Etymologies of The English Words for The Colors Purple and Green Paper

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Instructions

In order to get at least the overall score, each member of the group must contribute by writing (part of) an answer to one of the questions or helping to improve the final product by either adding useful comments or by editing the document to improve the accuracy or completeness of the answers or to refine sentence structures and style. If you are the first to write something, you should start with an answer to only one question, or one aspect of a question, so as to enable contributions from others. And remember to take advantage of the Chat and Comment functions for discussion. Individual contributions to the essay and the comment thread will be visible to the person doing the grading. The chat history is not preserved.

Background

How basic are basic color terms? In America, toys for babies tend to be designed in such a way as to highlight things that people must think children need to learn, including the numbers 1-10, the letters of the alphabet, and colors that exemplify the basic color terms, especially red, yellow, blue, and green.

Would it have been the case that the names for colors were important to our ancient ancestors who hunted game, gathered nuts and edible plants, and crafted shelters out of trees and animal skins? We know that words that name basic elements in the human experience (mother, father, head, heart, blood, tongue, night, day, water, etc.) tend to endure for millennia in languages, although their exact meanings and pronunciations can change in different ways. This fact is one of the things that makes it possible for us to understand the relationships between languages and to reconstruct their prehistoric ancestral tongues. We know, for example, that the English word light can be traced back to a word in Proto-Indo-European that meant ‘shine’ as well as ‘light’ and that ended up in contemporary Spanish as luz, which is pronounced quite differently from its English cognate and doesn’t have the meaning that light does in a phrase such as Give me a light (so that I can smoke this cigarette).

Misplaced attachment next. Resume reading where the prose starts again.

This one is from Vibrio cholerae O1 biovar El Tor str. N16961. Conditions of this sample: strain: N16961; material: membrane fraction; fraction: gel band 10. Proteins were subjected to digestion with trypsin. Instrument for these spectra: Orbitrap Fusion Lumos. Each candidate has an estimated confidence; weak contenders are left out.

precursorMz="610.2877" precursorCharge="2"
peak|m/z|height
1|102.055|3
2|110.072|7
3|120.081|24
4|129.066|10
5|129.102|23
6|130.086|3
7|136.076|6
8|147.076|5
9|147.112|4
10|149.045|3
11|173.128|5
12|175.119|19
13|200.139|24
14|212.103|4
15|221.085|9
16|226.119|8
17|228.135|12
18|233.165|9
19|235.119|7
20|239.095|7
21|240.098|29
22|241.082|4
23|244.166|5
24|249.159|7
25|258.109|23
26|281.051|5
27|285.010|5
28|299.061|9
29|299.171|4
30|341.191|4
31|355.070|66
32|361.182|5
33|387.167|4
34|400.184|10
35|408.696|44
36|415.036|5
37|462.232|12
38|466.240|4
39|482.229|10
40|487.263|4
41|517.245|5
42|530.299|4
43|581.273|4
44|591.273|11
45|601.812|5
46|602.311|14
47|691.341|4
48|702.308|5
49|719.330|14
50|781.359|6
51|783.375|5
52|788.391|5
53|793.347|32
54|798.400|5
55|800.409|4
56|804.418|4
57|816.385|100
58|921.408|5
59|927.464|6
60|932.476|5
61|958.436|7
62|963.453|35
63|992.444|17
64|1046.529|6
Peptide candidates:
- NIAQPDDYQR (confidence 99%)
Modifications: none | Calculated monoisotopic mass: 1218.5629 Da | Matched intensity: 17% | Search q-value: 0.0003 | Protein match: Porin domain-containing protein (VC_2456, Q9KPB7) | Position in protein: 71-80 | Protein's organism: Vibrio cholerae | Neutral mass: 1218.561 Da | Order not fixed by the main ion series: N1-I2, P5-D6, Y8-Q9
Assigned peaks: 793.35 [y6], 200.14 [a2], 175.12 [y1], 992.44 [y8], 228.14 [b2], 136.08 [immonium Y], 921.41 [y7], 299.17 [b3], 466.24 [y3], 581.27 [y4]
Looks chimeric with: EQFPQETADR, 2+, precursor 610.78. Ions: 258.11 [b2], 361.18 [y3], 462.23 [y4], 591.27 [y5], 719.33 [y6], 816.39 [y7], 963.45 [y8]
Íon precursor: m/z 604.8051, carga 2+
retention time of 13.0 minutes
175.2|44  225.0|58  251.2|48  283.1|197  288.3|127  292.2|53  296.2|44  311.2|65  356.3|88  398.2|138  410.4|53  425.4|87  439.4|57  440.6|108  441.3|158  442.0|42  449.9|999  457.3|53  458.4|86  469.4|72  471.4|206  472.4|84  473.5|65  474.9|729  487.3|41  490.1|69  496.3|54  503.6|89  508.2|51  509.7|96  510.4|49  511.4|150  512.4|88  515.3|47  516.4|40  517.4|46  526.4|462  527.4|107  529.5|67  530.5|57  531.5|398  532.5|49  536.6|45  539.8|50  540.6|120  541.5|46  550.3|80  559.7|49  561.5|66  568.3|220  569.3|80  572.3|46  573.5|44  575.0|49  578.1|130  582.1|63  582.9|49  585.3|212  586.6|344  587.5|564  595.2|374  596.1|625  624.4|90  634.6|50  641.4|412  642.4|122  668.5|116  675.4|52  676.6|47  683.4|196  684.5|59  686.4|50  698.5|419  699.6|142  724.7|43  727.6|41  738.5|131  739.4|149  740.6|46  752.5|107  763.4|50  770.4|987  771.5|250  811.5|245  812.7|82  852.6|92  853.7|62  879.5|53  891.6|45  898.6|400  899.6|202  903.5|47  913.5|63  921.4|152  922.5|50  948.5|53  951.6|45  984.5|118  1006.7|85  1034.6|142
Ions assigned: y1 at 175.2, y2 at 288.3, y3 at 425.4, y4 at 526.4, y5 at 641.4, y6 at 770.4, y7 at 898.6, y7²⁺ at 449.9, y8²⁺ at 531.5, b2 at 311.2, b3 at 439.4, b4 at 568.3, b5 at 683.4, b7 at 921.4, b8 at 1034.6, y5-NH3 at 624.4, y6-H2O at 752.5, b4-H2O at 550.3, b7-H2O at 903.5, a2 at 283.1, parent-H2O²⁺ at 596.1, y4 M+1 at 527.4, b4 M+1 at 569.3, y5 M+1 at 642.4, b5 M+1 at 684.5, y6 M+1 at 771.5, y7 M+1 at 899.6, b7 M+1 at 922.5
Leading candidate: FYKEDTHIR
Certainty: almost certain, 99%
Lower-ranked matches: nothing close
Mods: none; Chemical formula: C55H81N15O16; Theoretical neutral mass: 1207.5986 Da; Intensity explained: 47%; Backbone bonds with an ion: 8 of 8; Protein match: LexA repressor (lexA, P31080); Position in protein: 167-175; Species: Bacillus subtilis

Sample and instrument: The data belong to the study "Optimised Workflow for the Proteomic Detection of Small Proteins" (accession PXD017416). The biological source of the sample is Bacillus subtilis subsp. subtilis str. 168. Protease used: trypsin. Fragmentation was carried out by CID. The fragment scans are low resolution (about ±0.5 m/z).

The basic color terms in Navajo for black, white, blue, and yellow are polysemous (i.e, have multiple senses, as noted here) in a way that is similar to English light and is not uncommon for color terms in languages. For example, Sanskrit rudhira names both blood and the color red and the word cinza in Portuguese names both ashes and the color grey. The navajo color terms in question are ɬigai ‘white, east, dawn’, ɬizhiní ‘black, north, night, dark’, dootɬʔizh ‘blue, south, day’, and ɬítso ‘yellow, west, sunset’.

Questions

  1. Is the basic word for the color orange polysemous in English? How so? What is its etymology?
  2. Consider the etymologies of the English words for the colors purple and green and the Portuguese word for the color grey. What are the original meanings in the earliest ancestral Indo-European language to which they can be traced?
  3. Do color terms in languages, in general, develop out of words that name physical objects or phenomena that embody or symbolize colors, or do words that originally named colors develop into names for objects and phenomena in the way that is suggested for the English word bear in the Chalking Points etymology video from Lessons on Language Change?
  4. How did it work with the Navajo color terms, which are reflexes of words that have endured from prehistoric times? What do you suppose their original meanings were and why, and how does it make sense that they mean what they do now?

5. Because of their polysemy, the Navajo color terms are not in a one-to-one correspondence with any words in English. Does this mean that speakers of English and Navajo experience the world differently?

 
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